‘My Hat!’ the far-seeing Howell struck in. ‘King always gives us a stinker half-way down. What about Richardson—that “Clarissa” chap, y’know?’

‘I’ve found out lots about him,’ said Beetle, promptly. ‘He was the “Shakespeare of novelists.”’

‘King won’t stand that. He says there’s only one Shakespeare. ’Mustn’t rot about Shakespeare to King,’ Howell objected.

‘An’ he was “always delighted with his own works,”’ Beetle continued.

‘Like you,’ Stalky pointed out.

‘Shut up. Oh yes, an’——’ he consulted some hieroglyphics on a scrap of paper—‘the—the impassioned Diderot (dunno who he was) broke forth: “O Richardson, thou singular genius!”’

Howell and Stalky rose together, each clamouring that he had bagged that first.

‘I must have it!’ Howell shouted. ‘King’s never seen me breakin’ forth with the impassioned Diderot. He’s got to! Give me Diderot, you impassioned hound!’

‘Don’t upset the table. There’s tons more. An’ his genius was “fertile and prodigal.”’

‘All right! I don’t mind bein’ “fertile and prodigal” for a change,’ Stalky volunteered. ‘King’s going to enjoy this exam. If he was the Army Prelim. chap we’d score.’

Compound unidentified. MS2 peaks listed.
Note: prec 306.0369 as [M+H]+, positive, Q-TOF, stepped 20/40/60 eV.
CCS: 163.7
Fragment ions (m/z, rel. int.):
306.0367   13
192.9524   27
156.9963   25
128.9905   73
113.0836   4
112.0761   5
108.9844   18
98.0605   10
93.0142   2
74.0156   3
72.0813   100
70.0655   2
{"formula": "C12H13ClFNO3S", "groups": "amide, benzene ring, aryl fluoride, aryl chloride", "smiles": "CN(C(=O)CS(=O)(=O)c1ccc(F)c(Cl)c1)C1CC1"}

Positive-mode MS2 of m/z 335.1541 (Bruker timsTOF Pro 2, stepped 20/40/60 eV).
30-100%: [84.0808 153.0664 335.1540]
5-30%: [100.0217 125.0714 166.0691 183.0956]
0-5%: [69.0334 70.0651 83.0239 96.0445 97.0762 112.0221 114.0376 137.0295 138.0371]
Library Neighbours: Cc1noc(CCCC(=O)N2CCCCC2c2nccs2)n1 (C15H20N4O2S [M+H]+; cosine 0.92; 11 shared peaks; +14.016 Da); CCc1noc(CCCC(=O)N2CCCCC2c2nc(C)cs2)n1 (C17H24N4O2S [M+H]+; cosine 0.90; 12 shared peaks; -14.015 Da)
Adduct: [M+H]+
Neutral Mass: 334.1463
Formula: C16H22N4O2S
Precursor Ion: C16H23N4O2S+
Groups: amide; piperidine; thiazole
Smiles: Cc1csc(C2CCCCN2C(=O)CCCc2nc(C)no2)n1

‘The Prelim. questions will be pretty much like King’s stuff,’ Beetle assured them.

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‘But it’s always a score to know what your examiner’s keen on,’ Howell said, and illustrated it with an anecdote. ‘’Uncle of mine stayin’ with my people last holidays——’

‘Your Uncle Diderot?’ Stalky asked.

‘No, you ass! Captain of Engineers. He told me he was up for a Staff exam. to an old Colonel-bird who believed that the English were the lost Tribes of Israel, or something like that. He’d written tons o’ books about it.’

‘All Sappers are mad,’ said Stalky. ‘That’s one of the things the guv’nor did tell me.’